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Distant Correspondent. Music for hangovers.

14 May

I’m sure a fair few of you will know the feeling… The early morning alarm wakes you up after the night before, your brain and tongue feel like a deflated football and there’s a fully fit team putting the proverbial boot in.

Hit the snooze button, even though you know another ten minutes in bed isn’t going to make any difference and only adds to the contemplation of the disastrous day ahead.

Jumping up, as you are now running late, the shower might put a positive dent in this feeling. Think again! 8 + pints of ‘something’ that you can still taste and feel isn’t going to be shifted by a stream of tepid water and cheap shower gel.

By the time you have arrived at your place of work, you wonder how the hell you even managed to crawl in and out of bed. A glance at the clock makes that the fact that you have another 7 hours of the working day left totally unbearable.

Right, it’s time for action, coffee and music. This is where Distant Correspondent came in.

On this particular day music was the only thing that could save me and this is where I searched for a cure for the previous night’s antics.

Meanwhile Back in Communist Russia were one of my favourite bands from the early 2000’s and were my band for lazy days of contemplation, (and were what I was listening to on this particularly painful day) after a night of heavy indulgence, MBICR mixed guitar, electronics and female spoken word and created something that was part Arab Strap part Life Without Buildings before both bands existed.

After searching online for what the guys and girl from MBICR were up to at present, the name Distant Correspondent kept popping up. I read a few bits about the band and knew from the write ups that this would be a project that I would like and needed on this day.

I nipped over to Spotify to see what was available by DC and was pleased to see that the band had release a self –titled album in 2013.


The band consists of  David Obuchowski (Goes Cube), Michael Lengel, Edith Frost and  Emily Gray (Meanwhile Back in Communist Russia). The music is written via the internet as the musicians live on differing continents – You now know where the name comes from.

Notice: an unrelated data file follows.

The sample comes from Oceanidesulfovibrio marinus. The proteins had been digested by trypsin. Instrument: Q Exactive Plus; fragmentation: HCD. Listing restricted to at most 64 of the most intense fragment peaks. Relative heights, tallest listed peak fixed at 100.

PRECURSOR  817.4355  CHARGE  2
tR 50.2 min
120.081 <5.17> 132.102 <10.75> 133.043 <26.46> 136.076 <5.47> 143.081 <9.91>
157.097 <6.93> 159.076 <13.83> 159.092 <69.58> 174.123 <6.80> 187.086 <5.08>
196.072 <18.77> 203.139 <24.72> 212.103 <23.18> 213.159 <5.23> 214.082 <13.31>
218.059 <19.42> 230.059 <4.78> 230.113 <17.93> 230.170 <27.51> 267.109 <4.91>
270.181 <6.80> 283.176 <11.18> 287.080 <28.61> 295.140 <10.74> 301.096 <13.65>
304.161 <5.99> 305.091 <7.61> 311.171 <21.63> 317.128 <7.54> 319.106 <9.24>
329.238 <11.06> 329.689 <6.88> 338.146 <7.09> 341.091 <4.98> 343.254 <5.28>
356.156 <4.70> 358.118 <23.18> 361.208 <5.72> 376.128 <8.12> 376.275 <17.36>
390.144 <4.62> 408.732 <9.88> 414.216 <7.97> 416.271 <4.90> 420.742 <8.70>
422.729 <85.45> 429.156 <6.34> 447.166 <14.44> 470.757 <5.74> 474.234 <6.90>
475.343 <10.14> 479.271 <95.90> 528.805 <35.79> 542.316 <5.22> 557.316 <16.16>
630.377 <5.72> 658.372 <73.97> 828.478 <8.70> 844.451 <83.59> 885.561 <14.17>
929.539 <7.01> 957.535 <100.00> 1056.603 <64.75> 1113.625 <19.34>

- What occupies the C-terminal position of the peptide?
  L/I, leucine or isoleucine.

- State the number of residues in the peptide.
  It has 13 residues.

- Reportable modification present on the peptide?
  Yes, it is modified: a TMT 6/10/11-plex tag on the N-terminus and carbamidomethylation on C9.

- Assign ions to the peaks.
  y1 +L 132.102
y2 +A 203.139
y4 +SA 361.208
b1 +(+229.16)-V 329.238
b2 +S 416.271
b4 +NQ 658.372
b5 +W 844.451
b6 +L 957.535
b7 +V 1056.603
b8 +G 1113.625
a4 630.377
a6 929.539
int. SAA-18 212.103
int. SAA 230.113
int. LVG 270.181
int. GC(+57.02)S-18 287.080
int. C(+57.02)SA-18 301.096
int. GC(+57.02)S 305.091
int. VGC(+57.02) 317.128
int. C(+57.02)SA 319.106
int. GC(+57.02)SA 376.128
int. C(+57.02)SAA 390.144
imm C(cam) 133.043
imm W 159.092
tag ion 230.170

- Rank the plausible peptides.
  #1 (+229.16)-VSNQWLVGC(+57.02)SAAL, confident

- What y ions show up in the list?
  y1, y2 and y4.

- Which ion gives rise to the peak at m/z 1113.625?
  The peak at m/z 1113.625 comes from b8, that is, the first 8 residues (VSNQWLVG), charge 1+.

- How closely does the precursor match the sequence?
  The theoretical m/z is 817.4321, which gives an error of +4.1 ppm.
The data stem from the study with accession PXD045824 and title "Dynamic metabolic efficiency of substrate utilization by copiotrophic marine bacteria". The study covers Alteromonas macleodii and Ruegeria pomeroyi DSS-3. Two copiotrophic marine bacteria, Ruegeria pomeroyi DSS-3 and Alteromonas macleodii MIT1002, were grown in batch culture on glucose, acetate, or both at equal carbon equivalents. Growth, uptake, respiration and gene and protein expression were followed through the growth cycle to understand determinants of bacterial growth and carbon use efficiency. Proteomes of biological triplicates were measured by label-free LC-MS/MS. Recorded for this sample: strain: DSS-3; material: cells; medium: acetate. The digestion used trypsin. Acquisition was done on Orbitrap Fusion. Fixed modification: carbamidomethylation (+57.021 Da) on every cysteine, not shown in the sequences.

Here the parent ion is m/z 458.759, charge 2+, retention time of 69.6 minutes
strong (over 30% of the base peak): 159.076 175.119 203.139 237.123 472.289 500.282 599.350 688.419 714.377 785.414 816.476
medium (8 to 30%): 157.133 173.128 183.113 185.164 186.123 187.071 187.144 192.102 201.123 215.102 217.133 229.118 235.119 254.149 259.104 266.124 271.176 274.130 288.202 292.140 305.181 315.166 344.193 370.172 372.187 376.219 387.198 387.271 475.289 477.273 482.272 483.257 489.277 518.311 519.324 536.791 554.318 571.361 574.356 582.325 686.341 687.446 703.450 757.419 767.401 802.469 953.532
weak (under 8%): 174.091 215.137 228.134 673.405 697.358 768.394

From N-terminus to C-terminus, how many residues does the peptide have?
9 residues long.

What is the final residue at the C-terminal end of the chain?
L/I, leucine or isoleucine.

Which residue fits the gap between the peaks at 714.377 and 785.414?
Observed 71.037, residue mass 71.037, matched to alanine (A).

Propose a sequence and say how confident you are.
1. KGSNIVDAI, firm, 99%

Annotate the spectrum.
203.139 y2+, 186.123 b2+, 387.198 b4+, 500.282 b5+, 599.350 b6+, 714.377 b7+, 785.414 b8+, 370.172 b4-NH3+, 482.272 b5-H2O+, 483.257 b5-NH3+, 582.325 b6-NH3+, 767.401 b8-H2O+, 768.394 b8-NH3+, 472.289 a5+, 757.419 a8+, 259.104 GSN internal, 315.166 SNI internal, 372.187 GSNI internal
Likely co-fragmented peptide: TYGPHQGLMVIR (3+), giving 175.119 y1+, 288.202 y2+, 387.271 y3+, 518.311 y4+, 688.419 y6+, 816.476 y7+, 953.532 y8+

Anyway, where were we? OK I was about to hit play. ‘Listen’ the first track on the album took me where I needed to be. My hangover took a back seat and was no longer the focus of my previously jaded attention. Guitars drenched in reverb and delay, ice cool ethereal vocals and dreamy textures were the perfect start.


Track three on the album ‘Cyclone’ blew me and my cobwebbed head away completely. Reminiscent of The Cocteau Twins and a slowed down version of DIf Juz, I could imagine Distant Correspondent being a perfect band for the 4AD label.

This self-titled release is music to get joyously lost in. It’s not the most diverse release I have ever heard but the album works wonderfully as a whole. Reverb and delay are the primary features but DC succinctly splash small nuances throughout the songs and the less is more approach fits perfectly here.

Emily Gray’s spoken word pieces float in and out of the songs and this is another area that DC has utilized to perfection. I had always adored her voice, it’s the sort of voice that whispered into your ear, sends shivers down your spine and makes headphones a must for this album.

Some of the songs do pick up the tempo; ’Summit’ is a prime example of this, Gray is on top form and so are the band. This is the musical equivalent of reading a secret diary and feeling waves of empathy for the author’s troubles. ‘Summit’ is a stunning track and one that I have had on repeat along with the whole album for days now

By the end of the first full play of the album, all my thoughts and feelings connect to my inebriation and its after effects were a thing of the past and the only way I could keep them at bay was to hit play and listen to this album again and again.